Re: Perl Peeves

Peter J. Holzer wrote:

On 2009-01-29 22:54, Bruce Cook
<bruce-usenet@xxxxxxxxxxxxxxxxxxxxxxxxxxxxxxxxx> wrote:
Peter J. Holzer wrote:
On 2009-01-27 09:08, Eric Pozharski <whynot@xxxxxxxxxxxxxx> wrote:
On 2009-01-27, Tim McDaniel <tmcd@xxxxxxxxx> wrote:
(5) That "special false". I was going nuts trying to figure out what
was different between

[ '' in string context, 0 in numeric context ]

That special false is evaluated to blah-blah-blah *immediately* since
the context is known at compile time (am I right?).

No. Consider:

use warnings;
use strict;

my $bool = (1 < 0);

if (rand() < 0.5) {
print "<$bool>\n";
} else {
print 0 + $bool, "\n";

Anyone who applies a numeric operator to a logical value and expects
consistent results is asking for trouble.

The program above does produce consistent results and is perfectly
well-defined in Perl. I am not asking for trouble, but demonstrating a
perfectly well-defined (though somewhat surprising) property of the
scalar value returned by (1 < 0). (Interestingly, if I change (1 < 0) to
(0 < 1), then I am asking for trouble).

In strongly-typed languages you would get a compiler or run-time
error/warning, however perl is a scripting language and is built to be
flexible, assumes you know what you're doing and will silently oblige
even the most horrendous abuses.

You actually have the same issue in C: false is defined as 0 and true is

However, in C, !0 is defined as 1.

This is where lots of people make mistakes in C.

if(a) is not the same as
if(a == !0)

Original C compilers had an easy way of doing conditionals; they would
assign a variable to a register and then branch on the Z flag. This worked
because !0 is any value with any bit set.

There is no "boolean" type in C (well, C99 has _bool, but ...) and all
the "logical" operators in C return a well-defined result (1 or 0) of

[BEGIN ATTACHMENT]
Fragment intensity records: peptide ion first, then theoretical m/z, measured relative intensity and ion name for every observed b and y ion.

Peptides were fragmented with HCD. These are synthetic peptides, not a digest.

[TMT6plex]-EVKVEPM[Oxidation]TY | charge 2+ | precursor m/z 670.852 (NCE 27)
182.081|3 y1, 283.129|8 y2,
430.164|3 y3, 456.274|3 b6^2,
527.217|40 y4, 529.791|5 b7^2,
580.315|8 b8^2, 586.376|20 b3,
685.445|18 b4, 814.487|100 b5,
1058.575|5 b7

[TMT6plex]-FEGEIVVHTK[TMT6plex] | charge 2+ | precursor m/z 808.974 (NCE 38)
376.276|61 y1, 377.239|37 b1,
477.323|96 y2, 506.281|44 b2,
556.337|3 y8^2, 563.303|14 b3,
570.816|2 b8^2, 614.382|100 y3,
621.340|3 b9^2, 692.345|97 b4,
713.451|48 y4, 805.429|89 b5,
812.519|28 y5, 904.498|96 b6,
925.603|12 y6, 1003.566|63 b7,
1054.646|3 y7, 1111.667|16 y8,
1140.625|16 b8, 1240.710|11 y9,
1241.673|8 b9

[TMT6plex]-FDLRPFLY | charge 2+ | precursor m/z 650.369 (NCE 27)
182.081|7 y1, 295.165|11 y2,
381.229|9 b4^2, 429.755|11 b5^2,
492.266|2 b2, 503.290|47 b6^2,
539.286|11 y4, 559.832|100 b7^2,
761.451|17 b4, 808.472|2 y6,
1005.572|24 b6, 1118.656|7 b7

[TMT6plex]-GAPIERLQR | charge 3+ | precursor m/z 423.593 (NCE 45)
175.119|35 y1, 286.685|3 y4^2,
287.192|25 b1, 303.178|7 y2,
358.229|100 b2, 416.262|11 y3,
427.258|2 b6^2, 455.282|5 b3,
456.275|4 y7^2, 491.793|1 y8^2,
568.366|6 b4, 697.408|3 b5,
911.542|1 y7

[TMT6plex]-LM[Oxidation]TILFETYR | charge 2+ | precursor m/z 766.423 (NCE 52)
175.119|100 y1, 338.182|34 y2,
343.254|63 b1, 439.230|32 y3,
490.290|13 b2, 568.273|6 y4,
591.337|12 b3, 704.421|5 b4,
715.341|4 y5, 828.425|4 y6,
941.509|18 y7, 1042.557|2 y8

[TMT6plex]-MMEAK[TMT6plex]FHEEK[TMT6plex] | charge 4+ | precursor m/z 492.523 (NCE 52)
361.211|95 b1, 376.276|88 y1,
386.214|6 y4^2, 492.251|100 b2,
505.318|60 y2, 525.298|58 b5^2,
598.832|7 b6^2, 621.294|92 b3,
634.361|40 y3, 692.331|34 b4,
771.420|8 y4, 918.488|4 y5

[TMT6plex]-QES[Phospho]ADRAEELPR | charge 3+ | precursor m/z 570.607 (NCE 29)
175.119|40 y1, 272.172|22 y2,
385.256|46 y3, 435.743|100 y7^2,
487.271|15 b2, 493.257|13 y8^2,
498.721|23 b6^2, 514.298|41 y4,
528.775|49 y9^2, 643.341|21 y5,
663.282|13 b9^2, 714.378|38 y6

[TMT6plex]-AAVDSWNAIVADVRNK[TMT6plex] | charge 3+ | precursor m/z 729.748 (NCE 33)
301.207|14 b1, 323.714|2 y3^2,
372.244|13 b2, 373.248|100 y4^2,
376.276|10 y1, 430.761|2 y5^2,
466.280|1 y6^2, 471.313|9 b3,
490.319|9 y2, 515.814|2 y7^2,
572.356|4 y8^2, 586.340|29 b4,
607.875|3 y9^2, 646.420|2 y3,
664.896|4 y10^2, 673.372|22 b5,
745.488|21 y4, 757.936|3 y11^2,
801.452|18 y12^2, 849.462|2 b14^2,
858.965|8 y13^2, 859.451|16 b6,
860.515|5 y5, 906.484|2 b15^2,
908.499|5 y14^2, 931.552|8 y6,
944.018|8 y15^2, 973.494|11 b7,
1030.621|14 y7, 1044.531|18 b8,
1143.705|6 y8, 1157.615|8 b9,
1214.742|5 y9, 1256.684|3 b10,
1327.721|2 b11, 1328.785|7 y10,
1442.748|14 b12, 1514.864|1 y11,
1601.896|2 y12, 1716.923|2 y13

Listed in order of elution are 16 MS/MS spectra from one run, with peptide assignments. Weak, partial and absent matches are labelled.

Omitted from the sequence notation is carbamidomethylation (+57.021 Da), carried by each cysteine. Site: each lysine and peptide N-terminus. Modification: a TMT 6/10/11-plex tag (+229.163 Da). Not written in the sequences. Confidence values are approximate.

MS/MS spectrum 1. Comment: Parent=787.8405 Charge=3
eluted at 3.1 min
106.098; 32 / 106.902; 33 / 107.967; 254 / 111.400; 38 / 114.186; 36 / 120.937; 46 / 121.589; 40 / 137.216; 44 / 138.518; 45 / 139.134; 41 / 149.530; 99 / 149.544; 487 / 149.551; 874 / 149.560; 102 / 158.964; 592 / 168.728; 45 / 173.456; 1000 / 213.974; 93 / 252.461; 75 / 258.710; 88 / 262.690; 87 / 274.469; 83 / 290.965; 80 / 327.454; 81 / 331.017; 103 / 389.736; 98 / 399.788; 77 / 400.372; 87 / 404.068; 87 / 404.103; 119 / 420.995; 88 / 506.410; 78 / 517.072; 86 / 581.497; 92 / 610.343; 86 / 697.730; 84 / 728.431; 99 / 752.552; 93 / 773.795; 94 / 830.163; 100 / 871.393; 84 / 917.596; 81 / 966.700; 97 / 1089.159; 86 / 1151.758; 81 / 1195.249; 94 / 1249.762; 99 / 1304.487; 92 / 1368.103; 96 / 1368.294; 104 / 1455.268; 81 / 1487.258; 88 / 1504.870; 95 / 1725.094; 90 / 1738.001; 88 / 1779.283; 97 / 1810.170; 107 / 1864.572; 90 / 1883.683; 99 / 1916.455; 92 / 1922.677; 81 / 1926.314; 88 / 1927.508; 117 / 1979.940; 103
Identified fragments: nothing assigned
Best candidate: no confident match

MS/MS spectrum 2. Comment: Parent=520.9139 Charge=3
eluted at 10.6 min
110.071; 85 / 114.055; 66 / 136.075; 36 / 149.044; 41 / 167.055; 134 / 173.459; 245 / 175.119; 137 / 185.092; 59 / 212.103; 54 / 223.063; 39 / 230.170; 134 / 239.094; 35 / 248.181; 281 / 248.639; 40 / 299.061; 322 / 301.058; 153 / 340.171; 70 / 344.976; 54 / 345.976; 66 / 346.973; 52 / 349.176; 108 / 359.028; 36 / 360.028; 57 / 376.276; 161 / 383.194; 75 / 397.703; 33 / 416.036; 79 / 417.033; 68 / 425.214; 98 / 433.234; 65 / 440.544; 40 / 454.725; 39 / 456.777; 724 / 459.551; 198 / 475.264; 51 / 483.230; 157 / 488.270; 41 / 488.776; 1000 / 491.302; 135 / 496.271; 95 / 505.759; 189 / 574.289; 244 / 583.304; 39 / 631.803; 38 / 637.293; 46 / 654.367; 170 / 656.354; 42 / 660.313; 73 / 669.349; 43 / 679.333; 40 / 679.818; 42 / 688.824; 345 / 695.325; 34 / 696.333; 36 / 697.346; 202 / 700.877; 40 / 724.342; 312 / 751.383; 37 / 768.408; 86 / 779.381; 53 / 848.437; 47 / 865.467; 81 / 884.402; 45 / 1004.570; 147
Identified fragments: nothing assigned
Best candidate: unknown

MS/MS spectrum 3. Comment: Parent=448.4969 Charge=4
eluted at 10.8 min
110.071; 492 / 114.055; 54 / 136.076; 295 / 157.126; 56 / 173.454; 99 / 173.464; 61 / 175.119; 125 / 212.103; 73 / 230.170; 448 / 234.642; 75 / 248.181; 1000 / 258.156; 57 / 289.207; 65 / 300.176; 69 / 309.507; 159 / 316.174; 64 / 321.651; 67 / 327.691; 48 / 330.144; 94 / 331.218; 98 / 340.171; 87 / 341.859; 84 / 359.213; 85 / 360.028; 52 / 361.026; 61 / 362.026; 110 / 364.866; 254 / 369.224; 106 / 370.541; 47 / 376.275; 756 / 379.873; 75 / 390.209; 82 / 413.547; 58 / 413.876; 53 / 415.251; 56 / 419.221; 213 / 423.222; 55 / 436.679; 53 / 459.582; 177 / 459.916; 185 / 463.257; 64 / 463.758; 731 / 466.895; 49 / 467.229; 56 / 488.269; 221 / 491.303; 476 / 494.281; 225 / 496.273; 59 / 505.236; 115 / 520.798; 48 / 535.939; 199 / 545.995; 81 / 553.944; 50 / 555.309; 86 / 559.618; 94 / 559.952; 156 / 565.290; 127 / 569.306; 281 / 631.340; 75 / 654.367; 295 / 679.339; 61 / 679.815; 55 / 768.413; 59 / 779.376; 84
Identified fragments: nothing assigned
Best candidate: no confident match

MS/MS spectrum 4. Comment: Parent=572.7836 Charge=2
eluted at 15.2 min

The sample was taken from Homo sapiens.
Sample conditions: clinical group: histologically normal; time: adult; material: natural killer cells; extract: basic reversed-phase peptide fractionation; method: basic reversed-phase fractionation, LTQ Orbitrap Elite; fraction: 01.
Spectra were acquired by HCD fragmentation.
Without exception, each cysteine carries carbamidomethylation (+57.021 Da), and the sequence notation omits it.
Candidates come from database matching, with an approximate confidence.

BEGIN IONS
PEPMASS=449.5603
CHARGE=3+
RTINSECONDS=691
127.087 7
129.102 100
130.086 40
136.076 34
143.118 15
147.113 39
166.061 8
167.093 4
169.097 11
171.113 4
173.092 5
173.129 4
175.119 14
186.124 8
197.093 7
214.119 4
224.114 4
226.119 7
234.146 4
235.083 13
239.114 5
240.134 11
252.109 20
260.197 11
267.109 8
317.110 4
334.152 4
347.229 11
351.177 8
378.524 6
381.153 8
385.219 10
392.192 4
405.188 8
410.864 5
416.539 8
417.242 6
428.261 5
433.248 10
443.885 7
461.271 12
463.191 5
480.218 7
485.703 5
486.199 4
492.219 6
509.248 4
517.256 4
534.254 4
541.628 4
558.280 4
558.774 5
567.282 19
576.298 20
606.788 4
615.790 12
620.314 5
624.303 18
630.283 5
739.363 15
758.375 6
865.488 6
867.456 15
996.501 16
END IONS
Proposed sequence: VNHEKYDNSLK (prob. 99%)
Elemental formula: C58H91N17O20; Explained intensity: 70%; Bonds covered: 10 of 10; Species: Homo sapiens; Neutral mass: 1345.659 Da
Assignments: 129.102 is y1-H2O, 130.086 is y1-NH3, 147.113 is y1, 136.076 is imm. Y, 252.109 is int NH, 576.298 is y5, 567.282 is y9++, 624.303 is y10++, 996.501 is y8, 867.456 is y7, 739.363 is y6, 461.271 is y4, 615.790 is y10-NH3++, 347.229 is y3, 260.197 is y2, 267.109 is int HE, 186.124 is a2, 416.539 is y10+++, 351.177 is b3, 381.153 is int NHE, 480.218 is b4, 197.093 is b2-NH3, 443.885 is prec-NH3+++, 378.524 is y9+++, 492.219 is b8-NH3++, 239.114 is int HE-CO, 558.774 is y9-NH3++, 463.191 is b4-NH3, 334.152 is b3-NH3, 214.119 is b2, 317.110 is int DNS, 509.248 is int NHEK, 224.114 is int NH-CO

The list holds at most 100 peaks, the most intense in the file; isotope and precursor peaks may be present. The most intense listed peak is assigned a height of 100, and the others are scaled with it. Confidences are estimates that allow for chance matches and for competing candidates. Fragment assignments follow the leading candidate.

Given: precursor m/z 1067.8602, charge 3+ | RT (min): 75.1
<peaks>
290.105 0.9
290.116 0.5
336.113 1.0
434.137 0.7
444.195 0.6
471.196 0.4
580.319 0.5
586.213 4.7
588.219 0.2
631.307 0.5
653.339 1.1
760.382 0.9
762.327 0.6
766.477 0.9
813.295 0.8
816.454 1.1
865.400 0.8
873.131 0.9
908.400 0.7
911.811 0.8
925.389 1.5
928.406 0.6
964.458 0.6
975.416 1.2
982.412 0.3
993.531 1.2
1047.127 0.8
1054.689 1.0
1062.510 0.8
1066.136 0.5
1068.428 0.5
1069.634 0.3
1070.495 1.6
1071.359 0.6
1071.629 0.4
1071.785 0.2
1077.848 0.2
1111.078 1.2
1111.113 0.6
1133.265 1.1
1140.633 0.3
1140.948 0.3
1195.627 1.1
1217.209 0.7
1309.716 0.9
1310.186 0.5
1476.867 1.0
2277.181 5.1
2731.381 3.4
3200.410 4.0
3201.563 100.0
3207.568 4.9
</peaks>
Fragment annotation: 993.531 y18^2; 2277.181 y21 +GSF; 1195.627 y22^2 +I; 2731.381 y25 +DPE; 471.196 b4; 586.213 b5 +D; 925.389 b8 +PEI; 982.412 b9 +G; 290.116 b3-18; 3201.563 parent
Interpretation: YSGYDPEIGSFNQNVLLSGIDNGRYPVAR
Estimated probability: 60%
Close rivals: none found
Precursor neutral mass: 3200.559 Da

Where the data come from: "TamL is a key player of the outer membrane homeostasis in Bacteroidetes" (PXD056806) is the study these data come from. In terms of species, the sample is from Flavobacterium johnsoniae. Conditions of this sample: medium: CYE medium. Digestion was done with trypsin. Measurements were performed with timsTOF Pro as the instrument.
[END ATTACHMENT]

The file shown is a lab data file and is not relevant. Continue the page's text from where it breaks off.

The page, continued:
type int.

Yes, there are no bools, but conditionals in C work on zero and non-zero

I have seen a discussion recently where someone was using an
library "elegantly" and came unstuck on a different platform because he
assumed that the true returned from that library was 1 (as it was on his
development platform). His usage became really interesting because the
new platform was returning -1 (binary all 1s), which is another common
value used for true.

This is however a problem with his use of this particular library, not a
problem with his use of C.

x = (1 > 0) + 5;

is perfectly well-defined in C and will always assign 6 to x.

If a function is defined as "returning a true value on success" of
course you cannot test this with if (function() == 1), you need to use
if (function()).

This example would work, however in some C compilers I have used
x=(2>0)+5 would always return 7. This is because the compiler worked with
not 0 being true, and the cheapest comparison on a particular platform is

This doesn't break comparison operators, but does give an unexpected result
when used as an integer result.

As a programmer you need to understand when you're crossing type

And you also need to know when you are *not* crossing type boundaries.
In C (1 > 0) + 5 doesn't cross a type boundary. Both (1 > 0) and 5 are
expressions of type int.

and make sure at that point you force defined behavior the || 0
construct is a good clean way of making sure your falses are actually
integer/cleanly printable.

"actually integer" and "cleanly printable" have nothing to do with each
other. '', 'green', 'false' are all cleanly printable, but none of them
is an integer. The "special false" value is an integer (the integer
zero) and it is also printable (it prints as ''), but depending on your
expectations it may not be "cleanly printable" (a "normal" integer of
value 0 prints as '0', not '').

Sorry, you're mistaking C semantics for Perl. Perl does not treat scalars
as integers and so it's conditionals are more complex (and yes hacky) than
C. Especially the one you don't like, which is defining the behavior of a
string being used in a condition.

Perl implicitly acknowledges data type differences in the fact that it
uses different binary operators for strings vs integers.

Perl has a very precise definition what will be recogized as true and
false. It also has a definition what value (the "special false") will be
returned by the "logical" operators when they return false. For some
reason it doesn't define what these operators return for the true value.
I am very sure that this omission has nothing to do with the
number/string ambivalence of scalars. I tend to think that the omission
is a simple oversight, but it might be loosely defined as "any true
value" on purpose.

Perl defines false and any other value is true. This is not an omission.
In this way it does behave exactly the same way C does.